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Construction begins on towering public art sculpture ‘The Pike’

It might now be an empty grassy space off of Columbia Pike, but in a few months this site will be home to a giant white spike that serves as a gateway to Arlington County.

Construction is set to begin at the southwest corner of Columbia Pike and S. Jefferson Street on The Pike, a large-scale piece of public art first commissioned nearly a decade ago. The sculpture is expected to be completed by the spring.

Foundation work is first up, beginning with surveying and site utility checks, Jim Byers of Arlington Cultural Affairs tells ARLnow.

To facilitate the work, there will be intermittent lane and sidewalk closures on both Columbia Pike and S. Jefferson Street. Construction will “generally” be between 9 a.m. to 4 p.m. Monday through Friday.

“Weather permitting, construction of the foundation is anticipated to be complete in December,” writes Byers.

After the completion of the foundation and a month-long concrete curing process, the sculpture itself will be installed. That’s expected to happen in early 2022.

The Pike will become part of the Arlington Public Arts’ permanent collection.

The sculpture is being made from a “reclaimed 50-foot tall wind turbine wing” and is supposed to represent a toll gate, in homage to when Columbia Pike was a toll road. The artwork’s location near the border of Arlington and Fairfax counties serves as a representative “gateway,” the county says.

The base of the sculpture will be studded with nearly 5,000 coins from all over the world, collected from county residents. The coins are another nod to Columbia Pike’s history as a toll road.

The Pike will also have lights around its base to illuminate it at night.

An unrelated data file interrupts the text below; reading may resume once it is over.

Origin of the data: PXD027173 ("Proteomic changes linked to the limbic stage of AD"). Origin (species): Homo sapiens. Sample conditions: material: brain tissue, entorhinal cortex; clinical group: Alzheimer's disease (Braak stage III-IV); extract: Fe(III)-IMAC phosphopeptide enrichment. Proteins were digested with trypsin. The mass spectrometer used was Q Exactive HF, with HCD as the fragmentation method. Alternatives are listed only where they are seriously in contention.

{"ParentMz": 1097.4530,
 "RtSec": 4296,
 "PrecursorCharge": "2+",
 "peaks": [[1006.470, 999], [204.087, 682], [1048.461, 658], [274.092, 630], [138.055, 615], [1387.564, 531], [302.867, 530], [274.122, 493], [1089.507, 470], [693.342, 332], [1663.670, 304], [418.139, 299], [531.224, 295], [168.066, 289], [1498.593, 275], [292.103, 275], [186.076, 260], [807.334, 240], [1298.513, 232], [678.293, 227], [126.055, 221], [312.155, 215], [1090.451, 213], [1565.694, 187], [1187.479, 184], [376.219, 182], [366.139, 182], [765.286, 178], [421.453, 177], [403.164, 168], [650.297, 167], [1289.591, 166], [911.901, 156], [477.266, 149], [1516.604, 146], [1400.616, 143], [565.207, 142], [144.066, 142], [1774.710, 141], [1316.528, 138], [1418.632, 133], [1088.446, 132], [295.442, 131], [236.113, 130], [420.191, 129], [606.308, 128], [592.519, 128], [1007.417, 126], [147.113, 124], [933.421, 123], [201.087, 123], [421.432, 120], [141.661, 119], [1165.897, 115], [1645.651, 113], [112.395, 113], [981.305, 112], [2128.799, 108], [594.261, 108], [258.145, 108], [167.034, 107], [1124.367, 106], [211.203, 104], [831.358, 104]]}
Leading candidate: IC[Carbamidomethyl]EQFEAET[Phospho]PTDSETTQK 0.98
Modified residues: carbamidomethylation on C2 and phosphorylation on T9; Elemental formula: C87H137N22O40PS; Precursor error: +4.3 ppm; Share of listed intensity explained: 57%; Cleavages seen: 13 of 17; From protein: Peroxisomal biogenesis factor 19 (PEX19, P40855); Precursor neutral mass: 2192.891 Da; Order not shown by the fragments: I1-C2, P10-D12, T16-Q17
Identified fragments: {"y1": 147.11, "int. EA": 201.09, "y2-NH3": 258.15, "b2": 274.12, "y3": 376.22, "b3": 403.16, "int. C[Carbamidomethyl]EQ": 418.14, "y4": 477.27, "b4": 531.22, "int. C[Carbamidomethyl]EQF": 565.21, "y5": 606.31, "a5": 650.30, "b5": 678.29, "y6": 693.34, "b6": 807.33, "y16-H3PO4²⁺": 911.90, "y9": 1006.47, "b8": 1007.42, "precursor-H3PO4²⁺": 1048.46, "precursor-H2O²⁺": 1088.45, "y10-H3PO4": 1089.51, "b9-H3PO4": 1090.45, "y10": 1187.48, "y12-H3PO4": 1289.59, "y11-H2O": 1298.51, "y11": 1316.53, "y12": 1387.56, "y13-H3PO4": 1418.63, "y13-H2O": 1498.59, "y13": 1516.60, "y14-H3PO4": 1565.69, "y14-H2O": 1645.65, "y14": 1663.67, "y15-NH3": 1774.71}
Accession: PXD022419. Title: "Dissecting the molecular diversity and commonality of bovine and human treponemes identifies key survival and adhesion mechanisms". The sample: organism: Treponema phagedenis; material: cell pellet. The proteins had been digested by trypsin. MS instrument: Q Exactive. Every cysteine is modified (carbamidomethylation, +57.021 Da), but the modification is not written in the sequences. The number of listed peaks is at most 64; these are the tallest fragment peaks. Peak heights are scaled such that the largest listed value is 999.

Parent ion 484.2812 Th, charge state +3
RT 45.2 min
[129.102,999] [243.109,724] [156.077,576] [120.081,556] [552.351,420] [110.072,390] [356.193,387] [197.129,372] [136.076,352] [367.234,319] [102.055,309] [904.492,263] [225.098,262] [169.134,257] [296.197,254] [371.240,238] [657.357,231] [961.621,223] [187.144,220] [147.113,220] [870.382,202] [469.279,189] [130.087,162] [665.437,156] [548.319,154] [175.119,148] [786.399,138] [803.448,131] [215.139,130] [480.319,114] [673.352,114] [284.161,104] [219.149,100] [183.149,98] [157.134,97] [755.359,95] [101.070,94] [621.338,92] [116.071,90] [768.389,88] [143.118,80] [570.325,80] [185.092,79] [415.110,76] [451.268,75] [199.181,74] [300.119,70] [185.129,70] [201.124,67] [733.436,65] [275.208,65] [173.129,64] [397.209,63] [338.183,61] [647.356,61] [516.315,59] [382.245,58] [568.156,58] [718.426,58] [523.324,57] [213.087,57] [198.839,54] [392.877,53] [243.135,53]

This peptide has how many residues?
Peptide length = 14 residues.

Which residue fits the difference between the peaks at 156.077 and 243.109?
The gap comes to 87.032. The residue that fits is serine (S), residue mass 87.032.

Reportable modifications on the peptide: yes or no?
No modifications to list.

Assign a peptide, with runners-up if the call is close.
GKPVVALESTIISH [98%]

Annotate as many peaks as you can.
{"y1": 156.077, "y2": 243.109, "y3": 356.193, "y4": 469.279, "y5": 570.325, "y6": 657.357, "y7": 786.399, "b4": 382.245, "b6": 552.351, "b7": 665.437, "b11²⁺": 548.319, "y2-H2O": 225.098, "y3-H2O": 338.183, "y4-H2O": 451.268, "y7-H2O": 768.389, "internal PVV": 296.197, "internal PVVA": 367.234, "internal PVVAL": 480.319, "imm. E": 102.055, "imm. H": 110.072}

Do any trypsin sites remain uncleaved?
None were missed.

The sculpture was designed by Donald Lipski, who in 2017 explained he was inspired by wind turbines, toll gates, and the pike as a spear-like weapon.

“It’s just put up as this big beautiful thing. It’s a found object, it’s recycled, it’s emblematic of wind energy, it’s emblematic of a Pike, but one that’s vertical, one that’s in the open position and says, ‘Come on in. Everybody is welcome. You don’t have to pay a toll even though it used to be a Pike’,” Lipski said at a talk at the Columbia Pike Library at the time.

Back then, there were some objections to the process and design. The Arlington Mill Civic Association criticized the lack of public input and the Douglas Park Civic Association president noted that a blade and a toll gate were not great community representations.

Columbia Pike resident and ARLnow opinion columnist Chris Slatt, meanwhile, opined on Twitter that The Pike follows what appears to be the county’s preference for spikey, vertical sculptures which “would hurt King Kong if he stepped on it.”

The sculpture construction and installation has been included as part of the Columbia Pike Multimodal Improvement Project, a multi-year series of street improvements and utility upgrades along the entire stretch of roadway from the Fairfax border to just before the Pentagon.

The design, fabrication, and installation of The Pike is expected to cost about $250,000, writes Byers, “which is less than 1% of the total construction budget of $37 million for this portion of the Columbia Pike Multimodal Improvement Project.”

When the sculpture is completed next year, an celebration will be planned in coordination with the Columbia Pike Partnership.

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